—Access to dental care by all sovereign and pricing must be balanced via Alberta GDP. Cannot price gouge.

I was born and raised in Alberta and reside in Nanton. I am a voice of freedom.

 

Albertans head to the polls Monday, May 29.

Advanced voting is open May 23 to 27.

For voter information, including polling stations, see pages 9 to 11.

View Crowsnest Pass election forum videos here: Part 1, Part 2

Individual candidate statements:

Dylin Hauser – Alberta Liberal Party

Kevin Van Tighem – Alberta New Democratic Party

Kevin Todd – Alberta Party

Erik Abildgaard – Independent

Corrie Toone – Independence Party of Alberta

Chelsae Petrovic – United Conservative Party

 

 

Related articles:

Livingstone-Macleod Candidates Make Last Appeals At Crowsnest Pass Forum

‘Not Notley’ Sign To Come Down, Says MD Of Pincher Creek

Scheduling Conflicts Derail Livingstone-Macleod Election Forum In Pincher Creek

Pincher Creek Health-Care Forum Draws Large Audience

UCP Candidate Calls Out Heart Attack Survivors

Claresholm Politician Enters UCP Nomination Race For Livingstone-Macleod

Read more Livingstone-Macleod articles

 

Alberta Party candidate Kevin Todd – while man with short dark hair wearing a light pink shirt and light blue blazer

Alberta Party candidate Kevin Todd

Six candidates are vying for your vote on May 29, hoping to be Livingstone-Macleod’s next MLA. All were invited to submit a piece outlining their election platform for publication in Shootin’ the Breeze.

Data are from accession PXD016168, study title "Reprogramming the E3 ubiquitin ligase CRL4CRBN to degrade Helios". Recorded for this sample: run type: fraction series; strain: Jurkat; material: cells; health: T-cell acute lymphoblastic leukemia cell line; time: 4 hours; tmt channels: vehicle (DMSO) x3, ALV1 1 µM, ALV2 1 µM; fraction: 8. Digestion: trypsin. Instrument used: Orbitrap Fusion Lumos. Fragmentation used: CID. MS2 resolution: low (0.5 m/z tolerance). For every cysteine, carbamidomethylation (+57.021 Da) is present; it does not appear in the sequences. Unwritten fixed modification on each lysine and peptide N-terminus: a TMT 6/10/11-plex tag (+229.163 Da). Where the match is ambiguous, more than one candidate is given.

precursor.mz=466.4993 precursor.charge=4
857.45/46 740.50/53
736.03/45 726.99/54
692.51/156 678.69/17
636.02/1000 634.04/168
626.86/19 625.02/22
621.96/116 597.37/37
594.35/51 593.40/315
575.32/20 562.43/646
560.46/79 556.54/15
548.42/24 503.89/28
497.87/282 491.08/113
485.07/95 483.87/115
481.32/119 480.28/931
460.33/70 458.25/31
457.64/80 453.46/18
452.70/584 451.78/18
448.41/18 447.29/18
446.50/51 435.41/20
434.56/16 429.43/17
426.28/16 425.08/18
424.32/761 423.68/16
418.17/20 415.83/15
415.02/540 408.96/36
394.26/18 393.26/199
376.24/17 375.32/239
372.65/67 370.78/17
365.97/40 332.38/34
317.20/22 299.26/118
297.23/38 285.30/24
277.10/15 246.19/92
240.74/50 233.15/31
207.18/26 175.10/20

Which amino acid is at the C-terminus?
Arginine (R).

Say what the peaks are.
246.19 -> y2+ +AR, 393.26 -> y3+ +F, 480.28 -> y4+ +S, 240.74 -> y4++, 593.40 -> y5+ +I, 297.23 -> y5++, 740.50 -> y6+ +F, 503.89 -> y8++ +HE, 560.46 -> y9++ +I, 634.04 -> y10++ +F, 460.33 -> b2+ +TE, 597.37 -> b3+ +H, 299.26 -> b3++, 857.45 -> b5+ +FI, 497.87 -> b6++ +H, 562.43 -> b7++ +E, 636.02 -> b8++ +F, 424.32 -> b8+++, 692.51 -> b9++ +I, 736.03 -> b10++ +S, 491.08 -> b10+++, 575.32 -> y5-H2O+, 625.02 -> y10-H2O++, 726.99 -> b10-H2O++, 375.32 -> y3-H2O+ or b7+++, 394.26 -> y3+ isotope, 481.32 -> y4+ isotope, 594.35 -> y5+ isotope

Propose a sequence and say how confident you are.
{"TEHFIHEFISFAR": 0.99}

Nanton has been home all my life. I’ve married, raised my family and enjoyed a great working career in Livingstone-Macleod, and continue to do so. I work to keep this a place where others can enjoy the same opportunities that I have, for generations to come.

To that end, the Alberta Party will not have a whip. My vote will be your vote. It will always reflect the wishes of the Livingstone-Macleod constituents, not the party, because I represent you first.

The Alberta Party is centred. It does not cater to the right or to the left; it maintains a steady stride down the middle, responding to the needs and issues of everyone, not just special-interest groups. I know, all politicians say the same thing — but the Alberta Party allows its MLAs to represent the people first.

 

 

The Alberta Party platform promotes Alberta and Albertans.

The Alberta Party recognizes that Alberta is an oil and gas province. We also know that we are environmental stewards and we need to preserve this beautiful province for future generations. Moderation at the centre allows us to do that.